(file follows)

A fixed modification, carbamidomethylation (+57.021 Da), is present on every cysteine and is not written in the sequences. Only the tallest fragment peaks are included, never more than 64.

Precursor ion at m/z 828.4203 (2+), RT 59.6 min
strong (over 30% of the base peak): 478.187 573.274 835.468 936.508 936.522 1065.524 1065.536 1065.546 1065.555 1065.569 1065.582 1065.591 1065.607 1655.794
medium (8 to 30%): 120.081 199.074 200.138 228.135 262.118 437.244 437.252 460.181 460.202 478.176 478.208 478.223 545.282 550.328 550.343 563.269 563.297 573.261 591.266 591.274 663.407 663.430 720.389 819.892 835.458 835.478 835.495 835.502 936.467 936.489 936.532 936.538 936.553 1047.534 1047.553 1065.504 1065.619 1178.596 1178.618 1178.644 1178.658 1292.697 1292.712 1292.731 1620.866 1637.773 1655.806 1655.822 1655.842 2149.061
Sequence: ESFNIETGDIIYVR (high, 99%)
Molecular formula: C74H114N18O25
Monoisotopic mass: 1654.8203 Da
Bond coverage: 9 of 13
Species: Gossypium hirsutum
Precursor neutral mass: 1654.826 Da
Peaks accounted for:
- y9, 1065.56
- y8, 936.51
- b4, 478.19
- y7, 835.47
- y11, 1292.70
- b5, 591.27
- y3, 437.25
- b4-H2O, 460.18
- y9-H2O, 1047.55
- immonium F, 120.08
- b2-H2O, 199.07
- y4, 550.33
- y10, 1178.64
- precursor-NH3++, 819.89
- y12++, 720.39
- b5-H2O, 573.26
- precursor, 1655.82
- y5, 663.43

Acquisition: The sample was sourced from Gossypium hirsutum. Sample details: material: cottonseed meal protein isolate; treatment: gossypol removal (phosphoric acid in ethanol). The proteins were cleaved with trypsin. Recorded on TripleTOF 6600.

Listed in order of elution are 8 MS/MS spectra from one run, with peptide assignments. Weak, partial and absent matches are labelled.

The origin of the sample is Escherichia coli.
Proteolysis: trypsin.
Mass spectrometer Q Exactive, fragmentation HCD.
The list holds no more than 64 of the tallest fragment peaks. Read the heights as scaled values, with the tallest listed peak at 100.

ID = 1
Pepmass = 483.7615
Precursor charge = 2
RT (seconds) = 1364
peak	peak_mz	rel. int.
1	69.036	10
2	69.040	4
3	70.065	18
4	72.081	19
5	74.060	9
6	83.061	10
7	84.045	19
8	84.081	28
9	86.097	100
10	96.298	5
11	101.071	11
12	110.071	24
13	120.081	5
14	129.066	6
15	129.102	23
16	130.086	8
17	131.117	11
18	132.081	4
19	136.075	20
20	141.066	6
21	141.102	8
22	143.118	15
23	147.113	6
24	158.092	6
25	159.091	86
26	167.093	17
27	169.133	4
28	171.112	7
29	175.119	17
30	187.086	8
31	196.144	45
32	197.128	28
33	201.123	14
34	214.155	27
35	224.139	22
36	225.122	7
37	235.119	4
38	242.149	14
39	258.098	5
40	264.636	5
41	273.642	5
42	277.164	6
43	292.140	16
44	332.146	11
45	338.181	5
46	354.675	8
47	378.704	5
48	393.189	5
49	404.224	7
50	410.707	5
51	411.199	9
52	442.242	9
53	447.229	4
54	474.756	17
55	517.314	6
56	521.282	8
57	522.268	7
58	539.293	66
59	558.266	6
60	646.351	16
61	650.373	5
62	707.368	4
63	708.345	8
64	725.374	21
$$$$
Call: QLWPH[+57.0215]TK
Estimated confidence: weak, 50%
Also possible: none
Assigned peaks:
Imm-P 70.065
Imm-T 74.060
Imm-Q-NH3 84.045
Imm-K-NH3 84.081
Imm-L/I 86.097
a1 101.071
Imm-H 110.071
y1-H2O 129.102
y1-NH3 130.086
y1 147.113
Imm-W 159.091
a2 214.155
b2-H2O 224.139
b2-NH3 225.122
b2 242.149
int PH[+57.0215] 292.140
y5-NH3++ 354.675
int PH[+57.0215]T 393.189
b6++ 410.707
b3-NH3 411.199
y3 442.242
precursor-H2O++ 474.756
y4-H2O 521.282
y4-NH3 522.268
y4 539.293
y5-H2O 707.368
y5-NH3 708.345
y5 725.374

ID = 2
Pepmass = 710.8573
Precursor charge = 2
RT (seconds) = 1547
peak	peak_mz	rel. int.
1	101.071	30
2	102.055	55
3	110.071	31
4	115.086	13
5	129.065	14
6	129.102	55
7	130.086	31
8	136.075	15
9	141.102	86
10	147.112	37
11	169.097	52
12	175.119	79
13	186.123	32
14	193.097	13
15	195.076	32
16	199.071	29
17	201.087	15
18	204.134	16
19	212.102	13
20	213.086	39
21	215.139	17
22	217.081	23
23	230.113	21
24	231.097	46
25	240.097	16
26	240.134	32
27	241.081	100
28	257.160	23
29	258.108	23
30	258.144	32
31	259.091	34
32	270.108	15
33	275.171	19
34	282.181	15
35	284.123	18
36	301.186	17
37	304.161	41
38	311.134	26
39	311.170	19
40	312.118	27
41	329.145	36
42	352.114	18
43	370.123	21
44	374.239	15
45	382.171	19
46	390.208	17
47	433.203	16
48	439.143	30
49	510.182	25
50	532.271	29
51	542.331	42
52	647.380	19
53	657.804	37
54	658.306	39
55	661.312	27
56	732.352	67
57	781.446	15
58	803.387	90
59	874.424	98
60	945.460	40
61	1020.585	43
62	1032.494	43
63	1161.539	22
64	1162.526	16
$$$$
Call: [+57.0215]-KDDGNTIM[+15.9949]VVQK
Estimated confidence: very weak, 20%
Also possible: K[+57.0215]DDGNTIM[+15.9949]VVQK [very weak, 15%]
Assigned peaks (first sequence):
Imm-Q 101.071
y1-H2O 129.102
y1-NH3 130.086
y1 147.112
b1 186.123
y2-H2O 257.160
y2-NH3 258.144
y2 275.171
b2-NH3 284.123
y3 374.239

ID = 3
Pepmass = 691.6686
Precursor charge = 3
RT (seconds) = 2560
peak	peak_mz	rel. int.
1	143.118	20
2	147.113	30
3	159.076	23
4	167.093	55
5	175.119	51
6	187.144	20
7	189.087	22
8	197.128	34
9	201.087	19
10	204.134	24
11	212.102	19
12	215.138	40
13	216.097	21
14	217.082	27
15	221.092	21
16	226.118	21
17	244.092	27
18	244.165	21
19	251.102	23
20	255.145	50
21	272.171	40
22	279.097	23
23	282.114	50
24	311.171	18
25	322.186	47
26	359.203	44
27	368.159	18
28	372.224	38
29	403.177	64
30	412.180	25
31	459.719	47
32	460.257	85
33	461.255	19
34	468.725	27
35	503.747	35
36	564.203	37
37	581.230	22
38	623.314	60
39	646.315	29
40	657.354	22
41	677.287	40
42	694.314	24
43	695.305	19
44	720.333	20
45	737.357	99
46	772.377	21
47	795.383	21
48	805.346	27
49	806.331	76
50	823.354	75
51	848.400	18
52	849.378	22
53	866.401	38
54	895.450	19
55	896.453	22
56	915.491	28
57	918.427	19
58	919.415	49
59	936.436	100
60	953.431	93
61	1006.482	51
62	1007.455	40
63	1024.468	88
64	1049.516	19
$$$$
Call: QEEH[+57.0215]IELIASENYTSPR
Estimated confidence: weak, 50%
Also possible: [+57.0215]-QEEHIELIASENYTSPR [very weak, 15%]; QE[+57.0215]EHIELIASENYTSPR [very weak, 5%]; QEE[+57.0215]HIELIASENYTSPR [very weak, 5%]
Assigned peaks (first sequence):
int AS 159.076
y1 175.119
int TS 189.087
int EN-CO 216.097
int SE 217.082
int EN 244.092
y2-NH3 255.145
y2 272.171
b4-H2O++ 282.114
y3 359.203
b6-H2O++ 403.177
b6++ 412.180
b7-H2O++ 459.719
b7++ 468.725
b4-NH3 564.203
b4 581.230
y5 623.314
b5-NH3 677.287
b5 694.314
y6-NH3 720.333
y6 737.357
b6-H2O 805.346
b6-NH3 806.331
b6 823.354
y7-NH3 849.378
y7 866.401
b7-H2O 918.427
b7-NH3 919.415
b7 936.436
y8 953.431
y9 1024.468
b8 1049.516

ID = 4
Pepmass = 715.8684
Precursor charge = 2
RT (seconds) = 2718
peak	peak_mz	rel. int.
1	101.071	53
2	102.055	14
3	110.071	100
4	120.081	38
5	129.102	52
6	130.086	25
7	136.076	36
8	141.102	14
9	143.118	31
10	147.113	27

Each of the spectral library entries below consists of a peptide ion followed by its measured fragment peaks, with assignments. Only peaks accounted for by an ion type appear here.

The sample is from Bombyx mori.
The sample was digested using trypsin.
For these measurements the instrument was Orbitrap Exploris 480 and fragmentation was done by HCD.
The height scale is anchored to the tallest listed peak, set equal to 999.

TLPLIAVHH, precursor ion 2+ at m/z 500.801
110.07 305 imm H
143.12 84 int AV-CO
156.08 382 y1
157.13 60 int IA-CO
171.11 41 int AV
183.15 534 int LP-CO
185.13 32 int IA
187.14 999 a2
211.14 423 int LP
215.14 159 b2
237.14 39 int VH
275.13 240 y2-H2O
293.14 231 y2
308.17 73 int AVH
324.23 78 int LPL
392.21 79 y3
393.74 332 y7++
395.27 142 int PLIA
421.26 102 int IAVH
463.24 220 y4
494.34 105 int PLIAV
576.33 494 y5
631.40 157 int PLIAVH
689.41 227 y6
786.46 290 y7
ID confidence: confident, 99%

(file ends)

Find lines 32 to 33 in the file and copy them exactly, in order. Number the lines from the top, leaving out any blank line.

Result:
The origin of the sample is Escherichia coli.
Proteolysis: trypsin.